Safe and effective pharmacotherapy in infants and preschool children: importance of formulation aspects

D.A. Nales, Alfred F A M Schobben, Herman Vromans, Toine C G Egberts, Carin M A Rademaker

Research output: Contribution to journalArticleAcademicpeer-review


Safe and effective paediatric pharmacotherapy requires careful evaluation of the type of drug substance, the necessary dose and the age-appropriateness of the formulation. Generally, the younger the child, the more the attention that is required. For decades, there has been a general lack of (authorised) formulations that children are able to and willing to take. Moreover, little was known on the impact of pharmaceutical aspects on the age-appropriateness of a paediatric medicine. As a result of legislative incentives, such knowledge is increasingly becoming available. It has become evident that rapidly dissolving tablets with a diameter of 2 mm (mini-tablets) can be used in preterm neonates and non-rapidly dissolving 2 mm mini-tablets in infants from 6 months of age. In addition, uncoated 4 mm mini-tablets can be used in infants from the age of 1 year. Also, there is some evidence that children prefer mini-tablets over a powder, suspension or syrup. Other novel types of age-appropriate oral formulations such as orodispersible films may further add to the treatment possibilities. This review provides an overview of the current knowledge on oral formulations for infants and preschool children, the advantages and disadvantages of the different types of dosage forms and the age groups by which these can likely be used.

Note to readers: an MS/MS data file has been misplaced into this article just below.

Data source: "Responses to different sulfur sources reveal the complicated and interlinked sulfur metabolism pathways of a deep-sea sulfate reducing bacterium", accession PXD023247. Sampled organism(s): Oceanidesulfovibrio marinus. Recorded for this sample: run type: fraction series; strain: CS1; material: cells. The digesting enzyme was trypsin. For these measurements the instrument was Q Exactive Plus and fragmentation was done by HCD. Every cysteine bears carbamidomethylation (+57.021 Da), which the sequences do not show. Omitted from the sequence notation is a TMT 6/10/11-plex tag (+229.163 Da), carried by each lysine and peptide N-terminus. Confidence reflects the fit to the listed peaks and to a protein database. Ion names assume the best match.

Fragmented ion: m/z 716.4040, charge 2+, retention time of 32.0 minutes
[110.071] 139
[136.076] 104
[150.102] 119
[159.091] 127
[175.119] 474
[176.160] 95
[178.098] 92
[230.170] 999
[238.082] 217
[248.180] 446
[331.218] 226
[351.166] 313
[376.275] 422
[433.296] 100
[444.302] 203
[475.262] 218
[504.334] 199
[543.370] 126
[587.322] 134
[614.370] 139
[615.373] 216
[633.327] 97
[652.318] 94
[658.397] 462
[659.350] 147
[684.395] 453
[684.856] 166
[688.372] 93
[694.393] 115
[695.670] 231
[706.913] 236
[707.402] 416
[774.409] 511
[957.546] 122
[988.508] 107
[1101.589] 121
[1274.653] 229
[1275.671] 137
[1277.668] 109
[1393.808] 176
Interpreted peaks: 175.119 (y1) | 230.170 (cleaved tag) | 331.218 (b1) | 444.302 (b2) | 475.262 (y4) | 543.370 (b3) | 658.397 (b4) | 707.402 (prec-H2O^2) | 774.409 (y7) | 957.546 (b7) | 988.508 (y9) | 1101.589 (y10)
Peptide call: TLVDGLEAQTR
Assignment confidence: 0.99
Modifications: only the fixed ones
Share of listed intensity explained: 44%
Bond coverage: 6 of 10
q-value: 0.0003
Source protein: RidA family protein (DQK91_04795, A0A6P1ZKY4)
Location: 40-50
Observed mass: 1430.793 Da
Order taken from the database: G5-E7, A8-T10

Original languageEnglish
Pages (from-to)662-669
Number of pages8
JournalArchives of Disease in Childhood
Publication statusPublished - 15 Mar 2016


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